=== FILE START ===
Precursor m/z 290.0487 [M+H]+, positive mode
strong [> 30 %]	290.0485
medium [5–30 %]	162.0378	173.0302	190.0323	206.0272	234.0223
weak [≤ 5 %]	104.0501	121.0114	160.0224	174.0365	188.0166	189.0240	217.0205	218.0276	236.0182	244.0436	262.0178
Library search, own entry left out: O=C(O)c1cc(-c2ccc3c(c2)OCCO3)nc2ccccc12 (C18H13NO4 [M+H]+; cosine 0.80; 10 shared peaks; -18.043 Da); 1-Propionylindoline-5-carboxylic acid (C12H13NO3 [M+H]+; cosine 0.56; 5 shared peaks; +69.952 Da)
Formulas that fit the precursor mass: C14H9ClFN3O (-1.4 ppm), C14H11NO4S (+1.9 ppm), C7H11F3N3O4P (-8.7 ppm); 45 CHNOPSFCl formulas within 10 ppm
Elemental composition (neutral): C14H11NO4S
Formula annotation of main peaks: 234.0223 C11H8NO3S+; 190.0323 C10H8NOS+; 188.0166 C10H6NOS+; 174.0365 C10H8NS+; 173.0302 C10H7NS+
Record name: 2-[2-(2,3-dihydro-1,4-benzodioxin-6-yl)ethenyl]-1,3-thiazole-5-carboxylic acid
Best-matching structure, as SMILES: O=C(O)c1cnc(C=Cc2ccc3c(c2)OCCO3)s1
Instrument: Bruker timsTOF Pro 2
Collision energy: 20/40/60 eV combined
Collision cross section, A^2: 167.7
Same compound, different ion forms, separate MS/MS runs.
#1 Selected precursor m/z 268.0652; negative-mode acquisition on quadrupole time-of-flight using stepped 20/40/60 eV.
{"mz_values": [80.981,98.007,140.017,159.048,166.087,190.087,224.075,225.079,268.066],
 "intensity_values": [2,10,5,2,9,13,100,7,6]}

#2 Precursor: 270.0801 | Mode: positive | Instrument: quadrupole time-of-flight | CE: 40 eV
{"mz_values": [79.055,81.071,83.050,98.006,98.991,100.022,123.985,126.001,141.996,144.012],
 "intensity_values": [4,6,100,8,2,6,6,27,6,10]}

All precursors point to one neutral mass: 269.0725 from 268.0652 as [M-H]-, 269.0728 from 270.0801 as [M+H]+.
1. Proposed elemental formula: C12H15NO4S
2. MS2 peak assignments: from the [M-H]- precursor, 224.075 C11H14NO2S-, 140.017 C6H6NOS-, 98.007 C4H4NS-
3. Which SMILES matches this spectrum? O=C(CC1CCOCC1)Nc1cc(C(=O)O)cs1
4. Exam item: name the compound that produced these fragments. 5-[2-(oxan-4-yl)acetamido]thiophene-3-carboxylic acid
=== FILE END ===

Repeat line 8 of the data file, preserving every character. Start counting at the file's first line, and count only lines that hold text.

Formula annotation of main peaks: 234.0223 C11H8NO3S+; 190.0323 C10H8NOS+; 188.0166 C10H6NOS+; 174.0365 C10H8NS+; 173.0302 C10H7NS+